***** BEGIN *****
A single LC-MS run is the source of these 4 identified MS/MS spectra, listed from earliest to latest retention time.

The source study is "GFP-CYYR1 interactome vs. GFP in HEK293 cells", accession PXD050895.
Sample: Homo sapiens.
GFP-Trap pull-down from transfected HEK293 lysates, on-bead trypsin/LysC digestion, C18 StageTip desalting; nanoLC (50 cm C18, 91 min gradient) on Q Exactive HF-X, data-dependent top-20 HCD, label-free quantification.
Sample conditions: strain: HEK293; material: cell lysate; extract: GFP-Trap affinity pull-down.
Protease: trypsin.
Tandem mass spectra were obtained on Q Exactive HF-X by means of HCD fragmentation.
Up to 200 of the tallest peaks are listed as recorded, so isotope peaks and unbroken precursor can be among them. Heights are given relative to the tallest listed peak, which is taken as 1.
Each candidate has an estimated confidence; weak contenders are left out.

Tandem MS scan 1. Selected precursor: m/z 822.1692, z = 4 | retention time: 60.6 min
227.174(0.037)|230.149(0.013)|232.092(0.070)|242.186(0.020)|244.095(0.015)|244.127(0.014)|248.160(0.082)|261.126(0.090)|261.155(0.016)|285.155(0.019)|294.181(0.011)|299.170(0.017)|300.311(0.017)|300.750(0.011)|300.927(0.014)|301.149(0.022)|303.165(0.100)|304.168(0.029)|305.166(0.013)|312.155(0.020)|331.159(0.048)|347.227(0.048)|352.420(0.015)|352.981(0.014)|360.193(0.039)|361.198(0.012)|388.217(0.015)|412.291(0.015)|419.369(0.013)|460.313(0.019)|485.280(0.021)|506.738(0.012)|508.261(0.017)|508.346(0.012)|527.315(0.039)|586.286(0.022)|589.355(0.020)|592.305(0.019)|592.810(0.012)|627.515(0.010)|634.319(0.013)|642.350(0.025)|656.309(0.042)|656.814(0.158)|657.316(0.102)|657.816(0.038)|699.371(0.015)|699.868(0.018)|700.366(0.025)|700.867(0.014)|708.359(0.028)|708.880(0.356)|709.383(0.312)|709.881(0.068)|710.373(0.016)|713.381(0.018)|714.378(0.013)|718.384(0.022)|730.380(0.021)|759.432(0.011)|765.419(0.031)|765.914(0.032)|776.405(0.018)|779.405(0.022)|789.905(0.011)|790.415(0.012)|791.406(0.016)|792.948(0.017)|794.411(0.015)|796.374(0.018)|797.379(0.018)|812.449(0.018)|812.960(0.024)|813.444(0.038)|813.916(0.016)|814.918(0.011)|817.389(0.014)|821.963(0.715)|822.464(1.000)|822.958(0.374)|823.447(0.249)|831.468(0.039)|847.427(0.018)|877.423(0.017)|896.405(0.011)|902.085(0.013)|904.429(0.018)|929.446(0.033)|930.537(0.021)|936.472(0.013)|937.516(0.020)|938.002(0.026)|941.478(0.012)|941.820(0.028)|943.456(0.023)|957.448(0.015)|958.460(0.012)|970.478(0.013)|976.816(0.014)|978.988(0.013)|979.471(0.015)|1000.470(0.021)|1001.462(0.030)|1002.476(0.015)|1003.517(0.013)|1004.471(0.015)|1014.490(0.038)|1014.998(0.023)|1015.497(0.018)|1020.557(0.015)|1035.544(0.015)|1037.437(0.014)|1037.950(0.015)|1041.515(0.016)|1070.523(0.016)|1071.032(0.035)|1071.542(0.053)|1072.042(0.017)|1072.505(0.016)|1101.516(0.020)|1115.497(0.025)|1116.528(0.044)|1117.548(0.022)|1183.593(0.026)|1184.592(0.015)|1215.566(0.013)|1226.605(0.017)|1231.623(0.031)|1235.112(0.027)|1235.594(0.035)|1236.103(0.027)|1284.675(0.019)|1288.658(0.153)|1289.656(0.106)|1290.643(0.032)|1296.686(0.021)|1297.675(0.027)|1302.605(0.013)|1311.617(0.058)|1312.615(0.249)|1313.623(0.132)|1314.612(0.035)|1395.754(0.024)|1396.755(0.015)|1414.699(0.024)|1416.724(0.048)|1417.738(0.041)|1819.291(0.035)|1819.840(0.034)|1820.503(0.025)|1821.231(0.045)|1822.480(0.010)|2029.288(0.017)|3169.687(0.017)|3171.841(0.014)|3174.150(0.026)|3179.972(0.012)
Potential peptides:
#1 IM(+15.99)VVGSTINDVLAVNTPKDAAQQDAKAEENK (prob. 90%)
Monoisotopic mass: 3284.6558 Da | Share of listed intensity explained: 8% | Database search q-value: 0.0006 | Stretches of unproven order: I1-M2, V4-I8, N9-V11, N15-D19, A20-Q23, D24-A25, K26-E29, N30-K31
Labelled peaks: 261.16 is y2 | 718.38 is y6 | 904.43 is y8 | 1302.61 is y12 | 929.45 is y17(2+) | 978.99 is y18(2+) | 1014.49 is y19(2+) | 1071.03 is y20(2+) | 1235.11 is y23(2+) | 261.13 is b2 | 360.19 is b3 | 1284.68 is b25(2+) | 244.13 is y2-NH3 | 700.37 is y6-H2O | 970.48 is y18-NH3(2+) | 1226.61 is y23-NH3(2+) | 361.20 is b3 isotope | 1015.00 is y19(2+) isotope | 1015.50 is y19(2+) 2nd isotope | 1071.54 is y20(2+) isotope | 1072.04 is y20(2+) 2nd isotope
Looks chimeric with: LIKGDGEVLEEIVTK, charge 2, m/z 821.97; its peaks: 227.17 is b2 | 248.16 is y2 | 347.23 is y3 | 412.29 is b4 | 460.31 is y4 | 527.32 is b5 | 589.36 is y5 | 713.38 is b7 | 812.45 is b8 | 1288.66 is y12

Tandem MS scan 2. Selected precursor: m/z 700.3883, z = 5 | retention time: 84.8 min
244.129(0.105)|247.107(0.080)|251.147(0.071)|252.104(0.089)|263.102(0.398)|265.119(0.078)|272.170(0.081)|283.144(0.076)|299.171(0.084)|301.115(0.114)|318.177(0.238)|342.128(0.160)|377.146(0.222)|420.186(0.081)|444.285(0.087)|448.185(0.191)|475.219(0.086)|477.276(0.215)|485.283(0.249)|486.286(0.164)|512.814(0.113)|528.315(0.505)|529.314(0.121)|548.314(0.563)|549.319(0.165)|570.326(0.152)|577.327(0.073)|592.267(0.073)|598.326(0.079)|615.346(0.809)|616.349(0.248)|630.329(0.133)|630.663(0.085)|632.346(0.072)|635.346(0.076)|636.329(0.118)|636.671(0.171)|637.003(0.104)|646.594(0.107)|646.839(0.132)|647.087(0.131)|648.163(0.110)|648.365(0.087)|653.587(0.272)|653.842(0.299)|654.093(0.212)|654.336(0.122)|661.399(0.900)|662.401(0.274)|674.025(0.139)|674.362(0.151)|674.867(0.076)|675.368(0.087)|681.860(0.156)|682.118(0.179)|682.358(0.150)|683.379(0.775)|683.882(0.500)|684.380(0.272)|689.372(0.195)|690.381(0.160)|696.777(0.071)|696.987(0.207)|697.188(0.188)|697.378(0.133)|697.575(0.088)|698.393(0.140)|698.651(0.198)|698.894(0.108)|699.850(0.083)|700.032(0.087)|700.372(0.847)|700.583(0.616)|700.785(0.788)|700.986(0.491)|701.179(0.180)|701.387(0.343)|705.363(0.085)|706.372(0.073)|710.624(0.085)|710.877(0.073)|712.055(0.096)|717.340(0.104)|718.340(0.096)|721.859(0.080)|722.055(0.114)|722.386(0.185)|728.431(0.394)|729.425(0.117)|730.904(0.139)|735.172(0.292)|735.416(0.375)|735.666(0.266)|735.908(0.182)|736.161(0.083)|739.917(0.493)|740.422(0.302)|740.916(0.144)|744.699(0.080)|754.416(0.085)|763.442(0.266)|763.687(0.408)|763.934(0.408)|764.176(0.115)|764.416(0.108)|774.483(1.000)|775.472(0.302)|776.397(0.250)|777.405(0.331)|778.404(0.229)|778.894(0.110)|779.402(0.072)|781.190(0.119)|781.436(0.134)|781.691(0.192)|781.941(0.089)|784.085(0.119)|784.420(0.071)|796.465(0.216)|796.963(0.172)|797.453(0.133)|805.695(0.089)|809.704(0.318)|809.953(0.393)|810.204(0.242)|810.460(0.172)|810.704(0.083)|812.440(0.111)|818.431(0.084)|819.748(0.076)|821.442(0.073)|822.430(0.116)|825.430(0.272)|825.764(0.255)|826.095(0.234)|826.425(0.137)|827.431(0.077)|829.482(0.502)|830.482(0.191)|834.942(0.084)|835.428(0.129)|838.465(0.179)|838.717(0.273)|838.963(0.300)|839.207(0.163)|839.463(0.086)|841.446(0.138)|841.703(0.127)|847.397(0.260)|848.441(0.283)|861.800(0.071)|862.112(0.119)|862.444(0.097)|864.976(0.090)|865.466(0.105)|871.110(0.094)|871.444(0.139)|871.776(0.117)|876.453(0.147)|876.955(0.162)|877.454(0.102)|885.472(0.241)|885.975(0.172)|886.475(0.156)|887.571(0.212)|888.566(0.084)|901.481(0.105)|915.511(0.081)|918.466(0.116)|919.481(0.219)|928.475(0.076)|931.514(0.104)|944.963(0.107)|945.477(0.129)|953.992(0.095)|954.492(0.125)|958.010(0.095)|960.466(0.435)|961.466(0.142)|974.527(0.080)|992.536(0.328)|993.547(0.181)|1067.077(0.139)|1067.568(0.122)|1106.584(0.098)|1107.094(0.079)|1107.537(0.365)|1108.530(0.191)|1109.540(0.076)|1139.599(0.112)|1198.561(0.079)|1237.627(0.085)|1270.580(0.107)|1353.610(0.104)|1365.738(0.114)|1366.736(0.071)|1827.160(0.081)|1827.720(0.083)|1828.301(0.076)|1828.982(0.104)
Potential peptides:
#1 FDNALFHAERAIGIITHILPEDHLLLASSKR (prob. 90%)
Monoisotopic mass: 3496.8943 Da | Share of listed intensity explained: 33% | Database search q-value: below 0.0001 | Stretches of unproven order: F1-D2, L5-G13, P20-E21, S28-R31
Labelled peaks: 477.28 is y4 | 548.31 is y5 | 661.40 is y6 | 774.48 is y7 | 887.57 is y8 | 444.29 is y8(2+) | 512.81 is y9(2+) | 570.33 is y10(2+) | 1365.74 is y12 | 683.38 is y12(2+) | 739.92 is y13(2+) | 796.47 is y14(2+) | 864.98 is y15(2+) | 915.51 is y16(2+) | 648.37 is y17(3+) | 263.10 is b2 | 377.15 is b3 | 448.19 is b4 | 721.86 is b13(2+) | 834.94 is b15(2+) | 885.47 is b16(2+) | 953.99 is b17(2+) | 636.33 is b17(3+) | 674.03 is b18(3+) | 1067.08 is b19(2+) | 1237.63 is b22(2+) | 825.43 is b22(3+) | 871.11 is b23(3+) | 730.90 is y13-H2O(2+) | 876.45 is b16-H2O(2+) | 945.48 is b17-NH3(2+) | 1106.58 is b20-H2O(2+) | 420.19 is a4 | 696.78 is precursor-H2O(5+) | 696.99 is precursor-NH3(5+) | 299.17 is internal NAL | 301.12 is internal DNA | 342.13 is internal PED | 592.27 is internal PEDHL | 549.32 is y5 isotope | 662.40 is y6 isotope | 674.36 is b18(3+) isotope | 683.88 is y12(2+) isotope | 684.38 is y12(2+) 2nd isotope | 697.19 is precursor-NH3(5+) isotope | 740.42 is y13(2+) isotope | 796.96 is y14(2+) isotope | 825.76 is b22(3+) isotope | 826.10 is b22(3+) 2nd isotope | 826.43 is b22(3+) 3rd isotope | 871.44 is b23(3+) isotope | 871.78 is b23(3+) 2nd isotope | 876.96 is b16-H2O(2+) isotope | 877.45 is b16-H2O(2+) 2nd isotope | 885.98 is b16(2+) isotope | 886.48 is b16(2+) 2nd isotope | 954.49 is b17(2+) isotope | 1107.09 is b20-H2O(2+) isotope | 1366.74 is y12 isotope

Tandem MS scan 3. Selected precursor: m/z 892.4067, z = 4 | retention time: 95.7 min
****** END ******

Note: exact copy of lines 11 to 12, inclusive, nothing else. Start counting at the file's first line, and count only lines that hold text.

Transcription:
227.174(0.037)|230.149(0.013)|232.092(0.070)|242.186(0.020)|244.095(0.015)|244.127(0.014)|248.160(0.082)|261.126(0.090)|261.155(0.016)|285.155(0.019)|294.181(0.011)|299.170(0.017)|300.311(0.017)|300.750(0.011)|300.927(0.014)|301.149(0.022)|303.165(0.100)|304.168(0.029)|305.166(0.013)|312.155(0.020)|331.159(0.048)|347.227(0.048)|352.420(0.015)|352.981(0.014)|360.193(0.039)|361.198(0.012)|388.217(0.015)|412.291(0.015)|419.369(0.013)|460.313(0.019)|485.280(0.021)|506.738(0.012)|508.261(0.017)|508.346(0.012)|527.315(0.039)|586.286(0.022)|589.355(0.020)|592.305(0.019)|592.810(0.012)|627.515(0.010)|634.319(0.013)|642.350(0.025)|656.309(0.042)|656.814(0.158)|657.316(0.102)|657.816(0.038)|699.371(0.015)|699.868(0.018)|700.366(0.025)|700.867(0.014)|708.359(0.028)|708.880(0.356)|709.383(0.312)|709.881(0.068)|710.373(0.016)|713.381(0.018)|714.378(0.013)|718.384(0.022)|730.380(0.021)|759.432(0.011)|765.419(0.031)|765.914(0.032)|776.405(0.018)|779.405(0.022)|789.905(0.011)|790.415(0.012)|791.406(0.016)|792.948(0.017)|794.411(0.015)|796.374(0.018)|797.379(0.018)|812.449(0.018)|812.960(0.024)|813.444(0.038)|813.916(0.016)|814.918(0.011)|817.389(0.014)|821.963(0.715)|822.464(1.000)|822.958(0.374)|823.447(0.249)|831.468(0.039)|847.427(0.018)|877.423(0.017)|896.405(0.011)|902.085(0.013)|904.429(0.018)|929.446(0.033)|930.537(0.021)|936.472(0.013)|937.516(0.020)|938.002(0.026)|941.478(0.012)|941.820(0.028)|943.456(0.023)|957.448(0.015)|958.460(0.012)|970.478(0.013)|976.816(0.014)|978.988(0.013)|979.471(0.015)|1000.470(0.021)|1001.462(0.030)|1002.476(0.015)|1003.517(0.013)|1004.471(0.015)|1014.490(0.038)|1014.998(0.023)|1015.497(0.018)|1020.557(0.015)|1035.544(0.015)|1037.437(0.014)|1037.950(0.015)|1041.515(0.016)|1070.523(0.016)|1071.032(0.035)|1071.542(0.053)|1072.042(0.017)|1072.505(0.016)|1101.516(0.020)|1115.497(0.025)|1116.528(0.044)|1117.548(0.022)|1183.593(0.026)|1184.592(0.015)|1215.566(0.013)|1226.605(0.017)|1231.623(0.031)|1235.112(0.027)|1235.594(0.035)|1236.103(0.027)|1284.675(0.019)|1288.658(0.153)|1289.656(0.106)|1290.643(0.032)|1296.686(0.021)|1297.675(0.027)|1302.605(0.013)|1311.617(0.058)|1312.615(0.249)|1313.623(0.132)|1314.612(0.035)|1395.754(0.024)|1396.755(0.015)|1414.699(0.024)|1416.724(0.048)|1417.738(0.041)|1819.291(0.035)|1819.840(0.034)|1820.503(0.025)|1821.231(0.045)|1822.480(0.010)|2029.288(0.017)|3169.687(0.017)|3171.841(0.014)|3174.150(0.026)|3179.972(0.012)
Potential peptides: